3. Frequent Illness and Infections

Deficiency of Vitamin C leads to lower production of lymphocytes (white blood cells) which are responsible for the body’s innate immunity. A lower number of lymphocytes means that the body is unable to kill invading disease causing pathogens effectively. This increases the risk of infections and frequent illness. A Compromised immune system may lead to further bodily complications which could also become chronic.

4. Prolonged Iron Deficiency Anemia

Low levels or absence of Vitamin C in the body causes iron from dietary intake to go unused. The body requires Vitamin C to convert iron to a more absorbable and usable ferrous ion form. Since the body is unable to absorb iron, it causes anemia. Signs of iron deficiency anemia include fatigue, paleness, difficulty in breathing during exercise, headache, unhealthy skin, hair, and nails. It is advisable to check your Vitamin C levels if iron deficiency persists for a long time.

5. Weak Bones

Vitamin C plays an important role in bone formation. The deficiency of Vitamin C can increase the rate of bone loss. A low level of Vitamin C has also been linked to increased risk of osteoporosis and frequent fractures. Children are especially at a higher risk as their skeletons are growing and developing.

Foods with High Vitamin C content

The recommended daily intake of Vitamin C as per the Indian Council of Medical Research is 40 mg per day for both men and women.

Below are the common 6 dietary sources of Vitamin C:

1. Citrus fruits

Citrus fruits are the most common source of Vitamin C with oranges being the most popular one. 100 g of orange contains about 53.2 mg of Vitamin C. Other citrus fruits rich in Vitamin C are Sweet lemons (mosambi) with 53 mg of Vitamin C per 100 g and Lime (nimbu) with 29.1 mg of Vitamin C per 100 g.

2. Bell Peppers

Yellow, red and green bell peppers are a powerhouse of Vitamin C with 242.5 mg per 100 g. Adding bell peppers to your salad will make sure to kick in enough Vitamin C daily.

3. Broccoli

Unknown to many, broccoli has more Vitamin C than an orange with about 89.2 mg per 100 g serving. It is best to consume broccoli with a salad to ensure you retain most of the nutritional value.

4. Papaya

Fresh cut papaya can give you enough Vitamin C in just one cup. Every 100 g of papaya contains 60 mg of Vitamin C.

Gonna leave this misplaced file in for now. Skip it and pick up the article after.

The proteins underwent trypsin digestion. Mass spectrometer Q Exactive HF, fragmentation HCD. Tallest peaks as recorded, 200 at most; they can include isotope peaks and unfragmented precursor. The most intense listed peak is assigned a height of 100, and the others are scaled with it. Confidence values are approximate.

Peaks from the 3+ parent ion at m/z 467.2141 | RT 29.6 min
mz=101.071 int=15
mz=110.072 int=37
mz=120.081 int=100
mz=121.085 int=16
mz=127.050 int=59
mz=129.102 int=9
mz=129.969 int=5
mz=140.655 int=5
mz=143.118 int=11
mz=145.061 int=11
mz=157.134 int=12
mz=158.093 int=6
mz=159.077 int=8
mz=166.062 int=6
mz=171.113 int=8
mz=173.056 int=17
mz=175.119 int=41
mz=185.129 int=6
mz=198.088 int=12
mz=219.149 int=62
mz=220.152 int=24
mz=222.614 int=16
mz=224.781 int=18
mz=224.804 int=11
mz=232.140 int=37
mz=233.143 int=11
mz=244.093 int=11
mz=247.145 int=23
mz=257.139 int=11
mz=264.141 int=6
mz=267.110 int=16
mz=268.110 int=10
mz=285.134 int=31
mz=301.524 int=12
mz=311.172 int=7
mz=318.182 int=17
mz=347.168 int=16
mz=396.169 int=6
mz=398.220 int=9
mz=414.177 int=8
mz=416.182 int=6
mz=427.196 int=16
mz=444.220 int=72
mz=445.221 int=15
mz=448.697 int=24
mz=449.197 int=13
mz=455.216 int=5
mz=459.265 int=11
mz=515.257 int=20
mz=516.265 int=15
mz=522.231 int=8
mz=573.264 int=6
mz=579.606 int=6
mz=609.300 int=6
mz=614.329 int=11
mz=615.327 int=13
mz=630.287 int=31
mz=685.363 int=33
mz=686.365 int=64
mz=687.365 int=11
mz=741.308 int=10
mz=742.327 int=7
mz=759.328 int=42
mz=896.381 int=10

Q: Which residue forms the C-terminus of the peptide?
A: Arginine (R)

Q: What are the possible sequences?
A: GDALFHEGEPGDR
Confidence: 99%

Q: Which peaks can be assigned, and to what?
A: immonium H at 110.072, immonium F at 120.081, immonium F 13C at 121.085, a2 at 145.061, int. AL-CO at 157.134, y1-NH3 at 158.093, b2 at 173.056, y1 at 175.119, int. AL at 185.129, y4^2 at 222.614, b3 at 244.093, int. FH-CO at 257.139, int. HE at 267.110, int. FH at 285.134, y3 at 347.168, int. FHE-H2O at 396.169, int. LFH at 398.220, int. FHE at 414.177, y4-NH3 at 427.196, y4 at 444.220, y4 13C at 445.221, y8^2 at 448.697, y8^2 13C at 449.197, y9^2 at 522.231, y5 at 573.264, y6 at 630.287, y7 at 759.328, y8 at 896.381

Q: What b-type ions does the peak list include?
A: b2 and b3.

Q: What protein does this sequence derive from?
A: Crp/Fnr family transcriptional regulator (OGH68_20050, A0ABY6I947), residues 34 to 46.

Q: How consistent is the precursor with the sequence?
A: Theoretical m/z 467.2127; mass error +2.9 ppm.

5. Tomatoes

Cooked or eaten raw in a salad, tomatoes are packed with multiple vitamins and provitamins. 100 g of raw cut tomatoes contain about 14 mg of Vitamin C.

6. Strawberry

This delicious berry is known to contain 58.8 mg of Vitamin C per 100 g serving.

In case you are unable to consume enough Vitamin C from dietary intake alone, supplementing Vitamin C with dietary supplement capsules or tablets could also be a good option.

In Conclusion…

Vitamin C is one of the most important nutrients that is involved in numerous bodily functions like immunity, collagen synthesis, protection from free radical damage, etc. Our body is unable to synthesize Vitamin C and must rely solely on dietary intake. Unfortunately, more than 45% of Indians are deficient in Vitamin C and are unable to fulfill the same with their regular diets. Proactively including Vitamin C rich foods in your daily diet or supplementing with Vitamin C dietary supplements is a wise decision to combat signs and symptoms of Vitamin C deficiency.

#ShareIfYouCare #RepublicOfDeficiency


Sources
[1] Ravindran RD, Vashist P, Gupta SK, Young IS, Maraini G, Camparini M, et al. Prevalence and risk factors for Vitamin C deficiency in North and South India: A two centre population based study in people aged 60 years and over. PLoS One 2011; 6 : e28588
[2] Immunity and India-India Fit Report 2019, GOQii,
[3] National Family Health Survey-4, 2015-16
[4] Emilie Brenaut, Laurent Misery, Charles Taieb, Sensitive Skin in the Indian Population: An Epidemiological Approach, Front Med (Lausanne). 2019; 6: 29.
[5] The persistence of memory: The burden of Alzheimer’s disease in India. Available at https://www.brookings.edu/blog/up-front/2019/09/20/the-persistence-of-memory-the-burden-of-alzheimers-disease-in-india/

2 COMMENTS

LEAVE A REPLY

Please enter your comment!
Please enter your name here